Sigh...your response was still not applicable to what I posted, but never mind, it's water under the bridge. Woodrow and I were talking about other peoples' traditions. Your overused "When in Rome" cliche doesn't apply when you're in a place where all the "Romans" aren't doing the same thing.

Why on earth would I be offended seeing historical religious sites and art work in Rome? I'm Christian. You're not making any sense. But even non-Christians appreciate religious art.

Last year I went to the Metropolitan Museum of Art (in Manhattan) specifically to see the Islamic collection. Beautiful artwork.

Anyway, I live in a place where, even though culturally Christmas is everywhere, there are lots of people who don't celebrate Christmas. I don't wish Jews, Muslims, or Hindus Merry Christmas. It would be weird.
::Sigh::It is a National Holiday . . . like the 4th of July. Do you not celebrate the 4th of July because some celebrate Cinco de Mayo???
 
Old 12-08-2013, 08:23 PM
 
9,877 posts, read 6,750,565 times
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Quote:
Originally Posted by MysticPhD View Post
::Sigh::It is a National Holiday . . . like the 4th of July. Do you not celebrate the 4th of July because some celebrate Cinco de Mayo???
Americans celebrate Cinco de Mayo more than Mexicans.

I think most of the posters are so concerned with religion that they forget that among the majority of people Xmas is a secular celebration and at one point is no different than 4th of July or Cinco de mayo. One does not need to be American to enjoy the 4ht or be Mexican to enjoy "Cinco".

I will admit that if I see someone that is clearly Muslim or clearly a Jew and--------- if I don't know them I will say NOTHING to them. I think saying NOTHING is much more PC than saying happy Holidays.

If the Jews and Muslims are my friends I will say Merry Xmas and may even invite them to my home for a Xmas Eve party. My Jewish friends have invited me to Bar Mitzvahs and I have a great time. I tend to do whatever they do and may even go to the temple for the ceremony. And when I go to the temple I use the kippah because when I am in Rome I do as the Romans.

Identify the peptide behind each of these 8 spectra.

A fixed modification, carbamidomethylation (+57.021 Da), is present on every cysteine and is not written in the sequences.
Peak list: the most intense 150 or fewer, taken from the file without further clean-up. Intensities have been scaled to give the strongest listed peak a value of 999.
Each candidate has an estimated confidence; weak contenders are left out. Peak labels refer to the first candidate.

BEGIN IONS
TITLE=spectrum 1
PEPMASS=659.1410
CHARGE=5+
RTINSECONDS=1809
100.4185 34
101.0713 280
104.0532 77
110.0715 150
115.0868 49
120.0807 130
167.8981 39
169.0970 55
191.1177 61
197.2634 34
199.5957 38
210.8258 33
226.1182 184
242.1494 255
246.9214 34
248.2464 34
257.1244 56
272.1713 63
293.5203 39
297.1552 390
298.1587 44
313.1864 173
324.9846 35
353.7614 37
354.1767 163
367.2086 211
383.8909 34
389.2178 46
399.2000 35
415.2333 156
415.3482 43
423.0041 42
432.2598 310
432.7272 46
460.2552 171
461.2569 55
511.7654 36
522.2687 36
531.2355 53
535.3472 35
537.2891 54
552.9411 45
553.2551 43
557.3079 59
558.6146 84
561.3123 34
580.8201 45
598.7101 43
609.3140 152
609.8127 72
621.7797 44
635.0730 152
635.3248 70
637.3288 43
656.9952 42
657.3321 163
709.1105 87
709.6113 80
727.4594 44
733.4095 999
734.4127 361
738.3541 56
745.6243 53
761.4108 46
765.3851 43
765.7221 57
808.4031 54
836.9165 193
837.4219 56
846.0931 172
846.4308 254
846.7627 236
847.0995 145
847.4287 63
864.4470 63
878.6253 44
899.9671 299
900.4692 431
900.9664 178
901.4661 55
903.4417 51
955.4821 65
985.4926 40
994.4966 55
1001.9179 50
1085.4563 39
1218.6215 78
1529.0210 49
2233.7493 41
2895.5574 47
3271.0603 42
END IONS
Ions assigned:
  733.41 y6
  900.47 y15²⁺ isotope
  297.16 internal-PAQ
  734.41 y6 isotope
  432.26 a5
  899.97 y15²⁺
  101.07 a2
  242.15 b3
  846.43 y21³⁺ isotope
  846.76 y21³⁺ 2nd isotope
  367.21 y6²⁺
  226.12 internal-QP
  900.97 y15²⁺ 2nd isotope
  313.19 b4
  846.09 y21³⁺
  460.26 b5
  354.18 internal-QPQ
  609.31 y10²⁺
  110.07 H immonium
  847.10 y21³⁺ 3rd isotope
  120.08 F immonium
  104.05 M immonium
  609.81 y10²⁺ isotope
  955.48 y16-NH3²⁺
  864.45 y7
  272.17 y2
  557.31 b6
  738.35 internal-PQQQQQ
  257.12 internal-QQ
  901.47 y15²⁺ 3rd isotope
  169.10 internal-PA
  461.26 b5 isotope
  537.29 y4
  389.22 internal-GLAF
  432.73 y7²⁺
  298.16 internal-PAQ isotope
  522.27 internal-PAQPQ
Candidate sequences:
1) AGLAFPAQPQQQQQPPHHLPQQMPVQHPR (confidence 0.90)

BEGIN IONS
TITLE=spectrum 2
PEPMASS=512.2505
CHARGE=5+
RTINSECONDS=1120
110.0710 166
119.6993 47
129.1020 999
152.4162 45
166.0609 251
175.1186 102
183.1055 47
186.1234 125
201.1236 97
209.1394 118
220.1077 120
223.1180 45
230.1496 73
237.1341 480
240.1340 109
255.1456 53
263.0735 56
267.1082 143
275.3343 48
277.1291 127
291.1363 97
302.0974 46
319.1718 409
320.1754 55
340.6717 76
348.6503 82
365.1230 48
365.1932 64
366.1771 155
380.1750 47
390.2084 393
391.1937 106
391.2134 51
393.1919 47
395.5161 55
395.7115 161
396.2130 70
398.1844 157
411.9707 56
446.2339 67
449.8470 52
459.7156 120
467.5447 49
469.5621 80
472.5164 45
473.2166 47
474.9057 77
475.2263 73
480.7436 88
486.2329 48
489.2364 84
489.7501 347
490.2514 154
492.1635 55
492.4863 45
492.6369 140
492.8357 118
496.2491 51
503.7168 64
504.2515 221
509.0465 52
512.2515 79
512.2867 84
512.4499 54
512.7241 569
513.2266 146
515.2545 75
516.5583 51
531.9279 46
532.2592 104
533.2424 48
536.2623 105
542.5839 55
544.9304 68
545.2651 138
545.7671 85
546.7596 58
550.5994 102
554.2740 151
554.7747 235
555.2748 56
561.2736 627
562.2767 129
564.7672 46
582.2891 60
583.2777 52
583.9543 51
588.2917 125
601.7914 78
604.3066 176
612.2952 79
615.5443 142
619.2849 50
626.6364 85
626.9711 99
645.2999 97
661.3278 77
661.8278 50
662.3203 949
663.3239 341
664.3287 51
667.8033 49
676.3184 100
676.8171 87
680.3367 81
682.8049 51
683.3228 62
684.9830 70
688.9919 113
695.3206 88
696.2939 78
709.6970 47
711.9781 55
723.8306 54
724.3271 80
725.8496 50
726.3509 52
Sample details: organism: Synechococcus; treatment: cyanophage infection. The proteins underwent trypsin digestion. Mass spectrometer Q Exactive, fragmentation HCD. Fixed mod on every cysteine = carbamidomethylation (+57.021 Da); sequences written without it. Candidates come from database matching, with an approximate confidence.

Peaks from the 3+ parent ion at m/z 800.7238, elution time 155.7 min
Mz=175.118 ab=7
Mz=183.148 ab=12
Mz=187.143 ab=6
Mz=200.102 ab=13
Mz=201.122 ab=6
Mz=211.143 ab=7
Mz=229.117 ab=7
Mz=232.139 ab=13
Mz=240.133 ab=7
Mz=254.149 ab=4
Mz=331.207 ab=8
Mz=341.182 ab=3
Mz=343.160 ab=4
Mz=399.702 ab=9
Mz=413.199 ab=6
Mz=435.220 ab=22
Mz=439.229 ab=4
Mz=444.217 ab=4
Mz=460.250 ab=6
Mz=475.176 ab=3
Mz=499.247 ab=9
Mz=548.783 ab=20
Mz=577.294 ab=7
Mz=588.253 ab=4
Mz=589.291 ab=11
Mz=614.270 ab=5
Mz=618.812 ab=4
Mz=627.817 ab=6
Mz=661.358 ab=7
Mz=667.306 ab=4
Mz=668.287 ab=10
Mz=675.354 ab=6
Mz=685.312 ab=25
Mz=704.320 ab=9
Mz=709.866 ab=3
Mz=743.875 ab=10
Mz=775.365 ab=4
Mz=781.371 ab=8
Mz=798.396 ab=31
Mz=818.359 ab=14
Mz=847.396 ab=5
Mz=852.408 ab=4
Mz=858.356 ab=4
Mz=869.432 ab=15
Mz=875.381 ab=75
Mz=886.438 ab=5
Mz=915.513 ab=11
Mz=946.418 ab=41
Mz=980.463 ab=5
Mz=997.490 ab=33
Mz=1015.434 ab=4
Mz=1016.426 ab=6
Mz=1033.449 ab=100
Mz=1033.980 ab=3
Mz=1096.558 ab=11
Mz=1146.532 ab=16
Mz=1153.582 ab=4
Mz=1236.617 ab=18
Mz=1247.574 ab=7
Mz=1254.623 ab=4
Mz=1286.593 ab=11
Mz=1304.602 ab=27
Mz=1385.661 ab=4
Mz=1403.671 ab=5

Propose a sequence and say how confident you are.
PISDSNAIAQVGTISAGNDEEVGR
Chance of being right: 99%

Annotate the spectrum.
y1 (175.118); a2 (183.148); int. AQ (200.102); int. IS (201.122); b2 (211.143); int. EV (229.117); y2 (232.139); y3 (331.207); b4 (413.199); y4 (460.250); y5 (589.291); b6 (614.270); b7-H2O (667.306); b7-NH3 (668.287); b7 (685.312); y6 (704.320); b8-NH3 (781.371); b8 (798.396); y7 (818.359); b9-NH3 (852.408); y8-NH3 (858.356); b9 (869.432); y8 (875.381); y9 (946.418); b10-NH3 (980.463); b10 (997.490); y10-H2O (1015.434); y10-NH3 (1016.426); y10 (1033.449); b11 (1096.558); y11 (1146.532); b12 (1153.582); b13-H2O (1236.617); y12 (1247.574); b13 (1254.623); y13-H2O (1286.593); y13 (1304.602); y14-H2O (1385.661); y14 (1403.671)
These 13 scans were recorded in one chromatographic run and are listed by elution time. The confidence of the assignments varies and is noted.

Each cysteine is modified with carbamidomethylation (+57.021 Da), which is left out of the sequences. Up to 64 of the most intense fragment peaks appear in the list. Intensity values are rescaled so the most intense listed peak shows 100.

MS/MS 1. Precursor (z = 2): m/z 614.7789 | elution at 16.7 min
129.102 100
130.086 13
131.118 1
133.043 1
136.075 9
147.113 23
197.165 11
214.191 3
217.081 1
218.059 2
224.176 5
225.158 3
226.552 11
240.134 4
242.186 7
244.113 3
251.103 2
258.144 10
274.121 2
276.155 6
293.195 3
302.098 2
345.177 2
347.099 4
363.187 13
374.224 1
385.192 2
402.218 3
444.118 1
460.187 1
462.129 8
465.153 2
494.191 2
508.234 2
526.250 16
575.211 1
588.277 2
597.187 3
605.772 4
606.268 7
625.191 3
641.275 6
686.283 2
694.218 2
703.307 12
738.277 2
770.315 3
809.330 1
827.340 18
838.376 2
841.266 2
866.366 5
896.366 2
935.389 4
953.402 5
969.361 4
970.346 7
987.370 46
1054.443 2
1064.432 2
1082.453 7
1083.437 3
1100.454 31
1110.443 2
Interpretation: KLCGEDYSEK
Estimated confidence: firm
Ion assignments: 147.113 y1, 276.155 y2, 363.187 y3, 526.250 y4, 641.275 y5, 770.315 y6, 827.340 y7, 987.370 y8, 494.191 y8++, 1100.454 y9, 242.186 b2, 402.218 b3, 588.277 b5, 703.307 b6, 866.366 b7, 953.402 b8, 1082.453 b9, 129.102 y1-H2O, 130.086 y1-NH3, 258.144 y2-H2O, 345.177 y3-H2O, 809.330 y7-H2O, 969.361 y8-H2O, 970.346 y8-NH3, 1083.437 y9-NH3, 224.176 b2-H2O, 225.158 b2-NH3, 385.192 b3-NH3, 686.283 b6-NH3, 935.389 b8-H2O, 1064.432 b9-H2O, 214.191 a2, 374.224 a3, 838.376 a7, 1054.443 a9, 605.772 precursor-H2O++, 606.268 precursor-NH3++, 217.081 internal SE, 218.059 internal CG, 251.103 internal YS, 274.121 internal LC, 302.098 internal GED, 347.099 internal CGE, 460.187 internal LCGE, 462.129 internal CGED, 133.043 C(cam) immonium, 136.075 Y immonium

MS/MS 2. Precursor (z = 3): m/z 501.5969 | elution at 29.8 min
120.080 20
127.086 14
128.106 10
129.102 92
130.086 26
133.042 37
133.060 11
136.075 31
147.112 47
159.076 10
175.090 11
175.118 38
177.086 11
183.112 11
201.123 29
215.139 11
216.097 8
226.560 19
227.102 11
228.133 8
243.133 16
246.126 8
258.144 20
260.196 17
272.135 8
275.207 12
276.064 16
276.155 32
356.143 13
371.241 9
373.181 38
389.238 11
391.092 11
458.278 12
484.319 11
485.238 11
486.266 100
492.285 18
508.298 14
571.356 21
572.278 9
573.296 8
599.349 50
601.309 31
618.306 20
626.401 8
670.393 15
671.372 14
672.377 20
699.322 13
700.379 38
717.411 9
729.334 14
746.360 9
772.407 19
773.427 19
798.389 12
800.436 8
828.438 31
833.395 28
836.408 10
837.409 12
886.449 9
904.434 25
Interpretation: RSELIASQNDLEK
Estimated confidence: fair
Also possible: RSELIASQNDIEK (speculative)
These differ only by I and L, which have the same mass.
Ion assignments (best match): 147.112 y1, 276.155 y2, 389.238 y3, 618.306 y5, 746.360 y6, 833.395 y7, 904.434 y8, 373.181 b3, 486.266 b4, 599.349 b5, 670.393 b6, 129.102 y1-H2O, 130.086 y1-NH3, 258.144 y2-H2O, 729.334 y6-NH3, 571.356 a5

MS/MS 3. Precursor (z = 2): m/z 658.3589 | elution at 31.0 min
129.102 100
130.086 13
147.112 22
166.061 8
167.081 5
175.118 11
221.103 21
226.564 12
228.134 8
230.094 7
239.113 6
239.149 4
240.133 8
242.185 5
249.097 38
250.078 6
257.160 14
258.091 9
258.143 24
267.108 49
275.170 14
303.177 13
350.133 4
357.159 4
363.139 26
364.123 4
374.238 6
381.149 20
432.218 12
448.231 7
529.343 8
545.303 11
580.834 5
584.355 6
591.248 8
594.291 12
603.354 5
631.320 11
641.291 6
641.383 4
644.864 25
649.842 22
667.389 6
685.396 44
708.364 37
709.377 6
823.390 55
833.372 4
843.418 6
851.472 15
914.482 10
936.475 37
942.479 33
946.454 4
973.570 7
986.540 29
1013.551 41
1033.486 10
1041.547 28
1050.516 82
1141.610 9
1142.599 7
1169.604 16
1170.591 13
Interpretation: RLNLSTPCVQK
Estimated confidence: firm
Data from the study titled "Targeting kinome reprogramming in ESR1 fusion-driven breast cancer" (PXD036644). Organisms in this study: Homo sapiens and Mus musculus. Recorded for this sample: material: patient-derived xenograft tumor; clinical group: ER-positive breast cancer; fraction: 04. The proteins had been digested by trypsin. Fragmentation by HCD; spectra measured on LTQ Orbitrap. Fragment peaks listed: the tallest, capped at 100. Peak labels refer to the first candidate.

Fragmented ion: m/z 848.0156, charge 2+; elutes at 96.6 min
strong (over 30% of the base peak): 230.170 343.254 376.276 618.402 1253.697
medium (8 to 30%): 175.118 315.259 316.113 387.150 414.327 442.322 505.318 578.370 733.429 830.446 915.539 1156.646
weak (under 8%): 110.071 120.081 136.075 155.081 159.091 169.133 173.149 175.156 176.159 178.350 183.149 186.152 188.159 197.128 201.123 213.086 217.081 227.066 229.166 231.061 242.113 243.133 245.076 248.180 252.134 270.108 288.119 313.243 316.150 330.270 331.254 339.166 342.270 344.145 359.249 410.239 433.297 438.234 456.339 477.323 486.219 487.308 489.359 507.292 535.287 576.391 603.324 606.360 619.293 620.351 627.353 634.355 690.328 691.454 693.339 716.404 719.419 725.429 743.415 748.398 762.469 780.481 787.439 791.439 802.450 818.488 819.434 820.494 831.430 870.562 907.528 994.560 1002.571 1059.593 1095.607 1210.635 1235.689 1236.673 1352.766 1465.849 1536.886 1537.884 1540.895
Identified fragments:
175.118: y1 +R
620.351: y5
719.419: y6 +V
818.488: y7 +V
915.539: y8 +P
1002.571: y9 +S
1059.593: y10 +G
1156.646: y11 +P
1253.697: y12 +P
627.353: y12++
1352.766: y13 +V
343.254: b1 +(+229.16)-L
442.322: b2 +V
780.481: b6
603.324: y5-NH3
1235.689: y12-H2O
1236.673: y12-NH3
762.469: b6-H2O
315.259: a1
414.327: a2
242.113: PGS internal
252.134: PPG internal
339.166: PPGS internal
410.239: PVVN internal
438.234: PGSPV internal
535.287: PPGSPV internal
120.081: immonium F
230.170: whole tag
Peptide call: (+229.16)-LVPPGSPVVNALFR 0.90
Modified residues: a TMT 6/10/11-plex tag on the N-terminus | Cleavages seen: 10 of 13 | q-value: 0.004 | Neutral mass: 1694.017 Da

As usual your posts are very refreshing and logical.
 
Old 12-08-2013, 08:34 PM
 
Location: The analog world
17,086 posts, read 9,887,713 times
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We also do St. Patrick's Day in much grander fashion than the Irish, which I find hilarious. Any excuse to drink, I suppose. Wonder how many stop to consider the religious significance of the holiday and its symbol, the shamrock, on their way to the nearest bar. I suspect not many.
 
Old 12-09-2013, 05:59 AM
 
9,877 posts, read 6,750,565 times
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Quote:
Originally Posted by randomparent View Post
We also do St. Patrick's Day in much grander fashion than the Irish, which I find hilarious. Any excuse to drink, I suppose. Wonder how many stop to consider the religious significance of the holiday and its symbol, the shamrock, on their way to the nearest bar. I suspect not many.
Exactly!

I know plenty of Atheists that bend the elbow on Saint Patrick's day because in the end it becomes secular. Same thing with Xmas.